Within a proportion of such women, it actively incites insufferable elements in some women’s personalities – hubris, greed, egocentrism, vanity and entitlement.
And it sets these women up for misery, because happiness that hinges on chronic, insanely unrealistic expectations (of their sexual market value being eternally high and men never failing to accede to their demands) is impossible to hold onto. In the words of Paul Elam:
“That’s the curse of modern womanhood. It’s why so many of them are miserable, and why they feel justified in making others miserable when they are inevitably disappointed.”
Beautiful women should be celebrated, the value of their innate characteristics recognized and enjoyed – but women need to be reawakened to the necessity for inner beauty too. Modern Western women, with a civilization our feet, have every opportunity to excel professionally and privately and perhaps we should start expecting more of ourselves.
This is unlikely to happen, however, until men demand more of us.
Women Are Experts in Exploiting Their Beauty
It won’t be easy. The kinds of superstimuli explored in ‘Chasing the Dragon’ by Paul Elam and Peter Wright — the exaggerated neoteny of large painted eyes and the artificially inflated sexual qualities created by clever clothing choices as well as plastic surgery — not to mention the ubiquity of techniques to manipulate and frustrate men’s basic human need for love, acceptance and security.
Many modern women are experts in tantalizing men with the potential bliss of pair-bonding, a façade designed to meet other needs. I ask of men what Elam and Wright asked in their follow-up article, ‘Slaying the Dragon’:
“Slaying of the dragon demands we employ our substantial neocortexes which are designed for overriding primitive impulses that lead us willy nilly into pain and injury. With that we can construct a defensive, self-protective approach toward the activities and the people we might choose to associate with, activating the traditional values of restraint, delayed gratification, conservation and self-protection against the arrival of superstimuli in our field of vision.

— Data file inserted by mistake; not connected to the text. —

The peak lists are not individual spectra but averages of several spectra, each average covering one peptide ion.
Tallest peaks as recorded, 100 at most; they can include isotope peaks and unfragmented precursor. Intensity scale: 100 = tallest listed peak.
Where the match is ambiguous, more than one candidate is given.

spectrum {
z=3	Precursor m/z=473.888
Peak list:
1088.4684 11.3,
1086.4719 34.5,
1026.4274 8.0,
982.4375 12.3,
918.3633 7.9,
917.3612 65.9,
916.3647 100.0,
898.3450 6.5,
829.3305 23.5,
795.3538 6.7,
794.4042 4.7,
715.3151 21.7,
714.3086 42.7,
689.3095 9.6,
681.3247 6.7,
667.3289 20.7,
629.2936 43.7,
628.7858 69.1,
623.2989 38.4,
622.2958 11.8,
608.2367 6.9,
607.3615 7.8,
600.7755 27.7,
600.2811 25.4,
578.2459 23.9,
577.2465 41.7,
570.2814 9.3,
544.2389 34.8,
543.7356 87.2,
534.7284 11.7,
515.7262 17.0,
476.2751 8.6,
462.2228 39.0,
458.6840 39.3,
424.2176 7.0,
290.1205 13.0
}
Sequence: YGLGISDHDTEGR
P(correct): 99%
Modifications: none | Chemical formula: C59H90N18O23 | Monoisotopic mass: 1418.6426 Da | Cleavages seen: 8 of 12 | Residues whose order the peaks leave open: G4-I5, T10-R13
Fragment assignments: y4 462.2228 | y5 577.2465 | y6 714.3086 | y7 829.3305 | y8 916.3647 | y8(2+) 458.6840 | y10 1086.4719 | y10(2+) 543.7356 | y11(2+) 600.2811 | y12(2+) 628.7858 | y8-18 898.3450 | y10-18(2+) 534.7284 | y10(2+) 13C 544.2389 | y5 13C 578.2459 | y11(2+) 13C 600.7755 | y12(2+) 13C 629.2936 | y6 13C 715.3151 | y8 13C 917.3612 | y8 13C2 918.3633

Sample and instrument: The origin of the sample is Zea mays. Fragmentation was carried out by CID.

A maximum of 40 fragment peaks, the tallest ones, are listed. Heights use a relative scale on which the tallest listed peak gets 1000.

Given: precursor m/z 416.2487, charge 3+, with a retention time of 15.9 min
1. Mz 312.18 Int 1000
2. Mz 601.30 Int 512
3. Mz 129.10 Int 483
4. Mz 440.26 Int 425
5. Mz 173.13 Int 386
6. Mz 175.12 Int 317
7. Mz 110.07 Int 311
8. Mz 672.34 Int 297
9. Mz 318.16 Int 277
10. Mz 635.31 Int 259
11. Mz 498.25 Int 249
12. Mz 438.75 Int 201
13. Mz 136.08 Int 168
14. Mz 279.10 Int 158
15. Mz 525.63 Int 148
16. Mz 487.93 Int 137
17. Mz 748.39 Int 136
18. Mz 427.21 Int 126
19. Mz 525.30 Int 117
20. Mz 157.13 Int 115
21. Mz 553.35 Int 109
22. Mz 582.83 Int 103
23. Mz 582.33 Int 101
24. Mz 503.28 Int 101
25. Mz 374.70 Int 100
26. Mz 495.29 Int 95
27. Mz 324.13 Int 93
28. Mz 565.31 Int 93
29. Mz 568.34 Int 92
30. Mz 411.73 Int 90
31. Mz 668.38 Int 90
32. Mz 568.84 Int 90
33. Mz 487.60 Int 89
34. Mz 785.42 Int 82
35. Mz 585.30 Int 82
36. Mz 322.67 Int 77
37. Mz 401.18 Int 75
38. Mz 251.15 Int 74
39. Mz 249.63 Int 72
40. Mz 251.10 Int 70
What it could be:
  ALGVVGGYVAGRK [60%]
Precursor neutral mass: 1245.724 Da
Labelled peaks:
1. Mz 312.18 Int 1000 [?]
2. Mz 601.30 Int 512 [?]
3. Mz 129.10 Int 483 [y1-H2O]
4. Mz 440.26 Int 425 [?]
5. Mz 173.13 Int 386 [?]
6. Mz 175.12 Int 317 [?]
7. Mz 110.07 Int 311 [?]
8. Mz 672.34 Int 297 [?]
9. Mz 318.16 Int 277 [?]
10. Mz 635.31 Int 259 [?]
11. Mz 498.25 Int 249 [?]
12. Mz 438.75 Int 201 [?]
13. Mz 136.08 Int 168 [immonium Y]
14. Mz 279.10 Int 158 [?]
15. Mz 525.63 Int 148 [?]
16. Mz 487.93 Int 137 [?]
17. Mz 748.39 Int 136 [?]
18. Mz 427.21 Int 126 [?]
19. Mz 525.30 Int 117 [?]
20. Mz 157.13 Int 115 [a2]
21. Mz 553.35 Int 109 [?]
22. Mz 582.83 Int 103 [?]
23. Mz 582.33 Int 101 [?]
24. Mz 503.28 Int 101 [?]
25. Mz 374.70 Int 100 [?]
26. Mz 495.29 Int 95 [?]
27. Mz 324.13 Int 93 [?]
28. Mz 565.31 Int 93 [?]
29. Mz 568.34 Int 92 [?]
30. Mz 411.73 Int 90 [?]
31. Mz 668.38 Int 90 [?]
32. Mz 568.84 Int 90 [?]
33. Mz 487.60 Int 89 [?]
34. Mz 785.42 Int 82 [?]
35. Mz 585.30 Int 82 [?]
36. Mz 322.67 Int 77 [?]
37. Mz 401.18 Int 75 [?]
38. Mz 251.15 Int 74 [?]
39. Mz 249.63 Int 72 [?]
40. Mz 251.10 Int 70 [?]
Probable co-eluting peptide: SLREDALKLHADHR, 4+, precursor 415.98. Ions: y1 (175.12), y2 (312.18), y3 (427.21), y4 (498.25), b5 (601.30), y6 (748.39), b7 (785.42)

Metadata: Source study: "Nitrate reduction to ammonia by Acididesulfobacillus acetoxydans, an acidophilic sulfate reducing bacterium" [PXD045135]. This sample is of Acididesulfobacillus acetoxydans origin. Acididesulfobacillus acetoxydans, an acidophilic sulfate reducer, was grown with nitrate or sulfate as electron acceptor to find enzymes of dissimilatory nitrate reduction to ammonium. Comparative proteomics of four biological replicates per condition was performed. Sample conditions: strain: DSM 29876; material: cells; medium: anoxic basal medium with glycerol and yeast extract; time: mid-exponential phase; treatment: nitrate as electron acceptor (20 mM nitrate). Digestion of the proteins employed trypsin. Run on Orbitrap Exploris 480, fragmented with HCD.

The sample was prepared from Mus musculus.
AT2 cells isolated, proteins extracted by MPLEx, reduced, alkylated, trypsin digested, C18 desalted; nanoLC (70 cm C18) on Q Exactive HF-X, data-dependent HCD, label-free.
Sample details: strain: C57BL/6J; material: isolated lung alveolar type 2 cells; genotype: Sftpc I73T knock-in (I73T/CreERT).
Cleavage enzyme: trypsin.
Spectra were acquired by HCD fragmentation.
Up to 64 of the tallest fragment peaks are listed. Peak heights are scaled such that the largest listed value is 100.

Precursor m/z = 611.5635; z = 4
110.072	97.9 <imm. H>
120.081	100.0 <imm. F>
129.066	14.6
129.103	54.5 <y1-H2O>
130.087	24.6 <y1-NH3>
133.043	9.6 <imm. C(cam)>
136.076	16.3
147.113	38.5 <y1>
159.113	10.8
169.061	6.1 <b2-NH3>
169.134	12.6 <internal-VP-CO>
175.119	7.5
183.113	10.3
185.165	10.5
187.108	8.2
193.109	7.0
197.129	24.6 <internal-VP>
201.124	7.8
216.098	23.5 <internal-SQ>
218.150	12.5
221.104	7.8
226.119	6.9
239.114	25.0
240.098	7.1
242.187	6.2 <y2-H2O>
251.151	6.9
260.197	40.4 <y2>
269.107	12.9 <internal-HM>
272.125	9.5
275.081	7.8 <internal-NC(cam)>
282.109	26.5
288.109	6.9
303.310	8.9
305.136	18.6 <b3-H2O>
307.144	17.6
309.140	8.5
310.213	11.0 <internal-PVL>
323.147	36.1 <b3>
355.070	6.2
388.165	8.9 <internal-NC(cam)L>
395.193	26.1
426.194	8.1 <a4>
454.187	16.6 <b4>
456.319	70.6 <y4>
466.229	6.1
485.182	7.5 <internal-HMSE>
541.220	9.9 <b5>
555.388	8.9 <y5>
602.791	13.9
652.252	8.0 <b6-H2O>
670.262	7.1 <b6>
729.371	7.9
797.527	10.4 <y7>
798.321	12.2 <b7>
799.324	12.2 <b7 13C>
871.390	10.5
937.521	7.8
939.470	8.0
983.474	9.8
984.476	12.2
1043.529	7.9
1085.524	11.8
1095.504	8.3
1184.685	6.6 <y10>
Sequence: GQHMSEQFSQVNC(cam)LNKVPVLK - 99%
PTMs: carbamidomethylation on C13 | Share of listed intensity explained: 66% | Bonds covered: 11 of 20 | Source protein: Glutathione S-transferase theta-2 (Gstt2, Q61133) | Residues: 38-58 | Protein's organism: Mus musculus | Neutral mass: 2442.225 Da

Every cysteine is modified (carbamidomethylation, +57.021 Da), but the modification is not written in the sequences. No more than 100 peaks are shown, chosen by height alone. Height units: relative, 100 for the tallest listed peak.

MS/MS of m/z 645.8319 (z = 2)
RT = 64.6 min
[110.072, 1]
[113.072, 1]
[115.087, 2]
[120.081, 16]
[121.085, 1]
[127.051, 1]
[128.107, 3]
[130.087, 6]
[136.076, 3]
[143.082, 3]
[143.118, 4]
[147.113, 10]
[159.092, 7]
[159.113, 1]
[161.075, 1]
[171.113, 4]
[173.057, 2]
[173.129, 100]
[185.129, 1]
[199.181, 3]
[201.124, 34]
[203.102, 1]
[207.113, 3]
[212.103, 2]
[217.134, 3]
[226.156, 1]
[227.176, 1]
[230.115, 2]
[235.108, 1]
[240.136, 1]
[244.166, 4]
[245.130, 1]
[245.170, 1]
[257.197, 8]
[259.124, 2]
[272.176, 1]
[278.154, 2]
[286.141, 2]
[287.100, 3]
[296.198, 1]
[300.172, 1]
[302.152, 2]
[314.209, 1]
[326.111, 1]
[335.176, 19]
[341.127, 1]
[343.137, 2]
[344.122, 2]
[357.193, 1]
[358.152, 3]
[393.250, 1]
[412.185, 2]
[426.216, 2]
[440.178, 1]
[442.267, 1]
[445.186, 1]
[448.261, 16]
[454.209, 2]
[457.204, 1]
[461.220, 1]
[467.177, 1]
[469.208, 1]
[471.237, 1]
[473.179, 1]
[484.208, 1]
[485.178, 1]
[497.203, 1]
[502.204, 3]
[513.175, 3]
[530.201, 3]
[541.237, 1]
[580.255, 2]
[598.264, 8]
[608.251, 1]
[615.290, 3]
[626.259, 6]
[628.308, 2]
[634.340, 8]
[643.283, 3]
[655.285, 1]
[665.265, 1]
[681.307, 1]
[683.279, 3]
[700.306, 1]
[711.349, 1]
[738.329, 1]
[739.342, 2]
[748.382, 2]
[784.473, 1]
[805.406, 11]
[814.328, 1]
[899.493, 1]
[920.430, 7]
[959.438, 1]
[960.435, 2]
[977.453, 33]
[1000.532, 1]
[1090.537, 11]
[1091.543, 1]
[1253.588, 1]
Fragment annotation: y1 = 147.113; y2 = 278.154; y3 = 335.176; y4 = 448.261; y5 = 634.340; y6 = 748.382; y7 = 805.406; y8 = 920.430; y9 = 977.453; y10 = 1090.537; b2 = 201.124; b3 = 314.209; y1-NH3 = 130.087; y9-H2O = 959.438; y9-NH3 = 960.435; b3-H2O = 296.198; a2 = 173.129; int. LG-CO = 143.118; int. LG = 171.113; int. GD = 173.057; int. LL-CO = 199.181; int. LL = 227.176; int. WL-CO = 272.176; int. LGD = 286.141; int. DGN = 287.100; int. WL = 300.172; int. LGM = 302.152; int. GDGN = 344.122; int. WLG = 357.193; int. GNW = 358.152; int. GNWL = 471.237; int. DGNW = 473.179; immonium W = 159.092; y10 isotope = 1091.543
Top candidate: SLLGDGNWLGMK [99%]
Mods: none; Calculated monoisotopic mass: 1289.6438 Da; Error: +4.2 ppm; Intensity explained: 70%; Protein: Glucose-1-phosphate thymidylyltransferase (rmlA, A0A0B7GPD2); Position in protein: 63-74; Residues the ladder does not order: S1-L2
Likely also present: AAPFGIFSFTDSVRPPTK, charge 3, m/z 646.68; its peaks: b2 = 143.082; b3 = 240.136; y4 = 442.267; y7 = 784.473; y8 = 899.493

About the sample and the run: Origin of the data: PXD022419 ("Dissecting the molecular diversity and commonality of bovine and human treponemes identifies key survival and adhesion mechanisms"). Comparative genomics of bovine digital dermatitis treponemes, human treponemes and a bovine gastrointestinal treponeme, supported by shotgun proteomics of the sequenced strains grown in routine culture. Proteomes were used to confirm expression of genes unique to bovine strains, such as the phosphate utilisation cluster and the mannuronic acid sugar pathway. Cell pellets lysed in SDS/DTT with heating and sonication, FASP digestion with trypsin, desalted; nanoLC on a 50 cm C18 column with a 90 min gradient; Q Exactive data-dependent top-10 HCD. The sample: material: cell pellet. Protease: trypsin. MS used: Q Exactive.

Think of it this way. By overriding our knee-jerk attraction to the false neoteny created by women’s makeup and sexually exaggerated dress, we build in a defense against gynocentric obedience as well as a protective measure for screening out personality disordered women from our lives. That is one application of many.
By that path we find a way forward, but also strangely a way back – back to the protective values of past cultures; to Buddhist teachings about pleasure as an illusion and potential suffering; to the Christian teachings of the Seven Deadly Sins and how to resist them; or to the messages of classical myth which invite us to hold fast to our values like Odysseus who tied himself to the ship’s mast in order to resist the Siren’s call, knowing that all the boons of Penelope await him at Ithaca as a result of his intelligent avoidance of gratification.”